International Law - Law School - Lewis & Clark

To succeed in today’s legal profession, a lawyer may need not only substantive knowledge of the law, practical lawyering skills, and strong ethics, but also what we call “career skills”: the ability to distinguish yourself from other lawyers in a highly competitive environment, work as a member of a team, be a leader, network, and cultivate a client base (or, in the public interest arena, sources of funding for your organization).   Only with such a complete package can you maximize your chances of securing employment in the first place and then, over time, rising through the ranks in the profession and enjoying a sustainable and rewarding career.

Students at Lewis & Clark have numerous opportunities to develop career skills, many of which are associated with the International Law Program

            Distinguishing Yourself from Other Lawyers

  • Finding a “niche”—Most lawyers are familiar with contracts, torts, and other core areas of the law tested on the Bar.  Yet many know little or nothing about areas within international law such as international business law, international dispute resolution, public international law, and international environmental law.  For the right employer or clients, such knowledge can be a significant asset.  While you may not be able to practice exclusively in these areas, they can be an important component of a more diverse practice.  Our international law curriculum includes multiple classes in each of those areas, among others. 
  • Becoming an authority in your chosen field(s)—It is not enough to take a class in an area in which you wish to practice.  You will need to build on that initial foundation through independent research and obtaining hands-on experience.  Lewis & Clark students can engage in independent study projects on international law issues, and may also be able to obtain practical experience via an externship, the International Environmental Law Project, or the Jessup International Moot Court competition.
  • Build your reputation through engagement with the broader community:  Developing expertise in your chosen areas will do you little good if no one knows that you have it.  It is therefore important to build a reputation for yourself over time through engagement with the broader community, such as by writing articles, presenting at conferences or seminars, blogging, or teaching.  You can obtain experience with scholarly or professional writing during your time at Lewis & Clark by writing the analytical paper required for the International Law Certificate, taking one of the courses within the international law curriculum that has a paper component, or writing an article with a member of the Oregon State Bar International Law Section.  There are also ample opportunities within the International Law Program to develop public speaking skills, such as by participating in one of the international law courses that require a student presentation or taking part in the Jessup International Law Moot Court competition.  

Working Effectively as a Team Member or as a Leader

Virtually any position within the legal profession will require you to work amicably with your colleagues even under stressful conditions, and, when appropriate, to assume a leadership role.  Experience working closely with others in a collaborative or leadership capacity can be obtained in a number of different contexts within the International Law Program.  These include taking an international law course structured in seminar format, participating in the International Environmental Law Project, becoming an active member or leader of the International Law Society, taking part in the Jessup International Law Moot Court competition, joining a student directed reading group, or undertaking an externship.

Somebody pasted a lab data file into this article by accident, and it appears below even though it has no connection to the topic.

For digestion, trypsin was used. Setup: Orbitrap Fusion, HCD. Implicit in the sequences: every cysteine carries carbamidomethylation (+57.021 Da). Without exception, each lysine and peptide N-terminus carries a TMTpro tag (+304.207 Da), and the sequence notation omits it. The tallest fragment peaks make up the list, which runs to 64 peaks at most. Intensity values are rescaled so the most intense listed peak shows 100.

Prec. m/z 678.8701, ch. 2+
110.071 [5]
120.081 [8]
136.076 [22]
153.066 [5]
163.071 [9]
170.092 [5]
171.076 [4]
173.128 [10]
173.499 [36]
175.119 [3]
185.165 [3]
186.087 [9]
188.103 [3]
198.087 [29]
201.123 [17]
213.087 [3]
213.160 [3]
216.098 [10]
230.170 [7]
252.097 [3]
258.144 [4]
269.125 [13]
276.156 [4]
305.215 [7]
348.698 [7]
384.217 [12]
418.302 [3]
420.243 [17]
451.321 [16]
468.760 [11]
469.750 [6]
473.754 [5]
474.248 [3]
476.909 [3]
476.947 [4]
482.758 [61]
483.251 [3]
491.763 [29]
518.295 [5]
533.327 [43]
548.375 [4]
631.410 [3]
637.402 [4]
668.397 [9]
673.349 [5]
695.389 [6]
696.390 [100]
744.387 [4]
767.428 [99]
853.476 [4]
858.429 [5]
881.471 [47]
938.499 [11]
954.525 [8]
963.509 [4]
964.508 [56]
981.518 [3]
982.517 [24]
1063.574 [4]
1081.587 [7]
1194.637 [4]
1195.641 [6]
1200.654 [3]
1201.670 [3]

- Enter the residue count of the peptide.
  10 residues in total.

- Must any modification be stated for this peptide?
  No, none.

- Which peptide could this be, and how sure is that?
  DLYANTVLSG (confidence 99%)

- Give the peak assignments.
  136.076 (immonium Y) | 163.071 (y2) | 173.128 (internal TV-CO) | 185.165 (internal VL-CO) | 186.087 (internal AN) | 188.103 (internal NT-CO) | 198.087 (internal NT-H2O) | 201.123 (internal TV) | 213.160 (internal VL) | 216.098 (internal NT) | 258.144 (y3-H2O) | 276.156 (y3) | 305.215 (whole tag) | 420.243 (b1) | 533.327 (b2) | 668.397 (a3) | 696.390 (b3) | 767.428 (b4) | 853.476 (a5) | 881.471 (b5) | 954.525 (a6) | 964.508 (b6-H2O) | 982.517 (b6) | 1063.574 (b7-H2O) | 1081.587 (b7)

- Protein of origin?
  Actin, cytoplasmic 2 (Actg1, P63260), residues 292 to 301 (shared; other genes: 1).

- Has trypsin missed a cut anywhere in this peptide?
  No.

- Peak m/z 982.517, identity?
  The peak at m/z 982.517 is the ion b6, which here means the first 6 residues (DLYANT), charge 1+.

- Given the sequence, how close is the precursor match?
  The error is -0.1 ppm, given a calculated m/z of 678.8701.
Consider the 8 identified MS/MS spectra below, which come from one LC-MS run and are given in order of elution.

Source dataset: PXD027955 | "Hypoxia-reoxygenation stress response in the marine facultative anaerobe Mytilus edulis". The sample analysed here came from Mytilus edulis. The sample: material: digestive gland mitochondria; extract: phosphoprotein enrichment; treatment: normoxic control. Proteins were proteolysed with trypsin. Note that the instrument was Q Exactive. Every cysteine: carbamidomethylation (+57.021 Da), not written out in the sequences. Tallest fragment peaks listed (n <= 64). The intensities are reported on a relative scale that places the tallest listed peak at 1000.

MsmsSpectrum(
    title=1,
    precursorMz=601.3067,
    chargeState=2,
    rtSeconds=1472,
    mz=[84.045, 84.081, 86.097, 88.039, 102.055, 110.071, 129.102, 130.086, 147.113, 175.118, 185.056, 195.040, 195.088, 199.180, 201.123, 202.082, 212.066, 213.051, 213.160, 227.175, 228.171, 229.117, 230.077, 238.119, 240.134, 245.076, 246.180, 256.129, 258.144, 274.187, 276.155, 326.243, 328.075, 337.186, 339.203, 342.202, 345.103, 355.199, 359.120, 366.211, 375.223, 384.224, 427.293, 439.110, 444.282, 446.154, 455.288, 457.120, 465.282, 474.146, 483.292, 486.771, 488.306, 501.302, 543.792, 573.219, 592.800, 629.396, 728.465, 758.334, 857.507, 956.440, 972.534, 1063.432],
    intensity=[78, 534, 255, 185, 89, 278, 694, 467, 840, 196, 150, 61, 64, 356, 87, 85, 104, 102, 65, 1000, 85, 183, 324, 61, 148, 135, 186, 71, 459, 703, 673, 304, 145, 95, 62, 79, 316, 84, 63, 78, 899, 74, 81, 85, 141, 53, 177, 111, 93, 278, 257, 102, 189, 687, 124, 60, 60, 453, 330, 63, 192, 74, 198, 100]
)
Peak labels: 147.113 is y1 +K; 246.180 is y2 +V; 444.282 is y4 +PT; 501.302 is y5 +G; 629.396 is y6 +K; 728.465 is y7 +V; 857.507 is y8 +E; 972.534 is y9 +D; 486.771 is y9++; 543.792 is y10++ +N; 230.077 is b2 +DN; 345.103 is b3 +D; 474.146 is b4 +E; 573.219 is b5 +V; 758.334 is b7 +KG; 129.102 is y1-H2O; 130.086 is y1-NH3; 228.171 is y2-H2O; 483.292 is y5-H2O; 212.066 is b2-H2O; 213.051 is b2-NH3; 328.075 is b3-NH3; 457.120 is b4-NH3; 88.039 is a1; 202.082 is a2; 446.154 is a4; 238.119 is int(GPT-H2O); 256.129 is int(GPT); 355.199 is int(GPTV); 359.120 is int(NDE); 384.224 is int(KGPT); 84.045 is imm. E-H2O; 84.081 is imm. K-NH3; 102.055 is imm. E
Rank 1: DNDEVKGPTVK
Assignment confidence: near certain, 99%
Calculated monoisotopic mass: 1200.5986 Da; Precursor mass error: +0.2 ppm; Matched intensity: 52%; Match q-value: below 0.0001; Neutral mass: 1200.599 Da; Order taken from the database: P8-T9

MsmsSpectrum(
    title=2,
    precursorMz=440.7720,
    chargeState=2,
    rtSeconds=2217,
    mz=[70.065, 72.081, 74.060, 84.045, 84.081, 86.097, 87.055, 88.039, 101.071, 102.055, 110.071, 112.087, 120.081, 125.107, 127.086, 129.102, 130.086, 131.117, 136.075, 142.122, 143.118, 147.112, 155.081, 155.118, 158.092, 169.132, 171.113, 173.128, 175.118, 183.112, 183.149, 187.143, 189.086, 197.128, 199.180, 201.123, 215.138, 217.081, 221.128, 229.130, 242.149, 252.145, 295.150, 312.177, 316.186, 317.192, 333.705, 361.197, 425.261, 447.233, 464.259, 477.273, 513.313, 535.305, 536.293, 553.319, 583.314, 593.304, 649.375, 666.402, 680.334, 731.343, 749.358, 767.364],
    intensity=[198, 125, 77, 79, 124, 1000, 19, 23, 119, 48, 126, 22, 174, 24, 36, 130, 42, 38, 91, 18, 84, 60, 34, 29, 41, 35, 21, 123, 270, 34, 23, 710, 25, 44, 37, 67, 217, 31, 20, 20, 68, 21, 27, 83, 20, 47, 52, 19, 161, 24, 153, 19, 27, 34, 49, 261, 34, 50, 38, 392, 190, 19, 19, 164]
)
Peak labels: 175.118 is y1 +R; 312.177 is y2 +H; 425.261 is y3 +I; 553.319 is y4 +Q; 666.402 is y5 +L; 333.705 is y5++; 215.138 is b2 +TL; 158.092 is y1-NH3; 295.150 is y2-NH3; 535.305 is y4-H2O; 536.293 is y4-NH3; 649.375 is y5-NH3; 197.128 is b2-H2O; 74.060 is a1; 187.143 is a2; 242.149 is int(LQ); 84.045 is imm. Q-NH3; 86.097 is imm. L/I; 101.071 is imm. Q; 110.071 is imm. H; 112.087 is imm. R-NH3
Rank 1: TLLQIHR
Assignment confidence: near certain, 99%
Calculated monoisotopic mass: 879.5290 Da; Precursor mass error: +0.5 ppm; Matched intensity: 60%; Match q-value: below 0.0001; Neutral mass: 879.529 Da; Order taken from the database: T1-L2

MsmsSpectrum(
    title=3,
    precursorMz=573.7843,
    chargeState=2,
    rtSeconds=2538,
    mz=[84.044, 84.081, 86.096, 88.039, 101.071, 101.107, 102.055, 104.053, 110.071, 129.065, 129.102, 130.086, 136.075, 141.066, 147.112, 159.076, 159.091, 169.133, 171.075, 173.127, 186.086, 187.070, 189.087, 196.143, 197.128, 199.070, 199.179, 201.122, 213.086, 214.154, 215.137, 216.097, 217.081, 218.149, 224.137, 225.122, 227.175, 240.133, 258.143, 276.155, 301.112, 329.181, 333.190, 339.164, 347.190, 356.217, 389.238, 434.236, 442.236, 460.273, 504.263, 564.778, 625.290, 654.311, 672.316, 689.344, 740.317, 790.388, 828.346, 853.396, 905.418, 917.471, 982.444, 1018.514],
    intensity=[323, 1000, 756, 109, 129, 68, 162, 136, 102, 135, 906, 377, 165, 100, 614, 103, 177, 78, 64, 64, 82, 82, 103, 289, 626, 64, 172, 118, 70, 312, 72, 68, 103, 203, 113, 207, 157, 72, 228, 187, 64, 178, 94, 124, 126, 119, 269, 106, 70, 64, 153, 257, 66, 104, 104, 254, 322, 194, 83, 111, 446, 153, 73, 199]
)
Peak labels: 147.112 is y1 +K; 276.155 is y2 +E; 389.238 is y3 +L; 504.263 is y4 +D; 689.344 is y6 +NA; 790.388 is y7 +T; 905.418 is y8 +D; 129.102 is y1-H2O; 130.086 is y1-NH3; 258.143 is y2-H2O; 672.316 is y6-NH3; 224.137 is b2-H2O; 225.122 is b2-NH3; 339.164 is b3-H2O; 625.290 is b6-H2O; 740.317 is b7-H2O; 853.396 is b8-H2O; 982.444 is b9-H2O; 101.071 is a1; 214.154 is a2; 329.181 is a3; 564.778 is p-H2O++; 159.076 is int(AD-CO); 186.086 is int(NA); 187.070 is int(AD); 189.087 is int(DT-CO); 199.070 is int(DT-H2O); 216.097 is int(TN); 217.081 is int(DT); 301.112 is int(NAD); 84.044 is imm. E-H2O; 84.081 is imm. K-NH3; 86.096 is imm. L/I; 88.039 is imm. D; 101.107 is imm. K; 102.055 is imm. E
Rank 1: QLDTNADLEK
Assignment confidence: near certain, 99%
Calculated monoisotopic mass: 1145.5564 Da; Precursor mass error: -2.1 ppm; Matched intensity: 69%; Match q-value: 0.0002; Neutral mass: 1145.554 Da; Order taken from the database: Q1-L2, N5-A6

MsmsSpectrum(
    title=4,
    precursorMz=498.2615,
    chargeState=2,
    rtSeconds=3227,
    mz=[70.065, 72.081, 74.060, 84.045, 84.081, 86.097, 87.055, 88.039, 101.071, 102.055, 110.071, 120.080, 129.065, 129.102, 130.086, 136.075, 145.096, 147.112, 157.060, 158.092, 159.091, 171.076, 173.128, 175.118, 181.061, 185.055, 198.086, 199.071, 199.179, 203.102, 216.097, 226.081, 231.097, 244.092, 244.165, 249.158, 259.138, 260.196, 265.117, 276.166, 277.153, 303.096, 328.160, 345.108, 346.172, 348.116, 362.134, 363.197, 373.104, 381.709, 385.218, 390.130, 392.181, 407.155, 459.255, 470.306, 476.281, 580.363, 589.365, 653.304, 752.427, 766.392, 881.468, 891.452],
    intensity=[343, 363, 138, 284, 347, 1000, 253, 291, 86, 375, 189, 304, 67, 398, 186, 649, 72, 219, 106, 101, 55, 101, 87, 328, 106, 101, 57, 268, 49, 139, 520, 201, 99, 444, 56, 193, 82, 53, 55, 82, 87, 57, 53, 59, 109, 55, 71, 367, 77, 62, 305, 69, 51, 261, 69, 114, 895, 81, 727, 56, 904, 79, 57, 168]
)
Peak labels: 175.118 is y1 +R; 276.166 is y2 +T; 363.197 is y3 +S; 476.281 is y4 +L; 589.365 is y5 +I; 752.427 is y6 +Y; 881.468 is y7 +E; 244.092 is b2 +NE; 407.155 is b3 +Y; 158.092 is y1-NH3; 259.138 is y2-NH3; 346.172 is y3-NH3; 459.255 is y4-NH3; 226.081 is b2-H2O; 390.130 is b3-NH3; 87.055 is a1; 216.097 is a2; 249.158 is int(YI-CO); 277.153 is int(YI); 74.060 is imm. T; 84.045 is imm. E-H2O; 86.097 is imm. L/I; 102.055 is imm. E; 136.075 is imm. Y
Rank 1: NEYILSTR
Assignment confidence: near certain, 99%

Networking and Cultivating a Client or Funding Base

Many positions within the legal profession involve a significant business development or fundraising component.  In such positions it is not enough to perform competently the work you already have; you also need to generate new work and collect fees from your clients or bring in funding for your organization. 

Doing so requires a number of skills and attributes.  As a starting point, you will need to have expertise in your chosen areas, and become known for having it.  But you will also need the ability to “network”; that is, to identify potential clients or sources of funding or referrals, cultivate relationships with those individuals, and maintain those relationships over time.   Networking with other members of the legal community can also be of assistance in finding employment, whether at the outset of your legal career or for lateral moves down the road. 

The International Law Program affords students with a number of opportunities to develop networking skills, including:

  • Attending international law events, which feature presentations by prominent legal professionals from around the country and attract members of the Oregon legal community.  The receptions that often follow these events afford valuable opportunities to connect with speakers and attendees.
  • Becoming active in one of the many student organizations on campus, such as the International Law Society, and helping to plan its events.  This can bring students into contact with the relevant speakers, event co-sponsors, and faculty advisors.   
  • Participating in an externship at a law firm, NGO, or other organization.  An externship can not only impart valuable substantive knowledge and practical skills, but also help you build professional contacts and develop your networking skills. 

The international law faculty encourages students to take advantage of these opportunities to develop career skills within the International Law Program, as well as similar opportunities within the Law School’s diverse other offerings.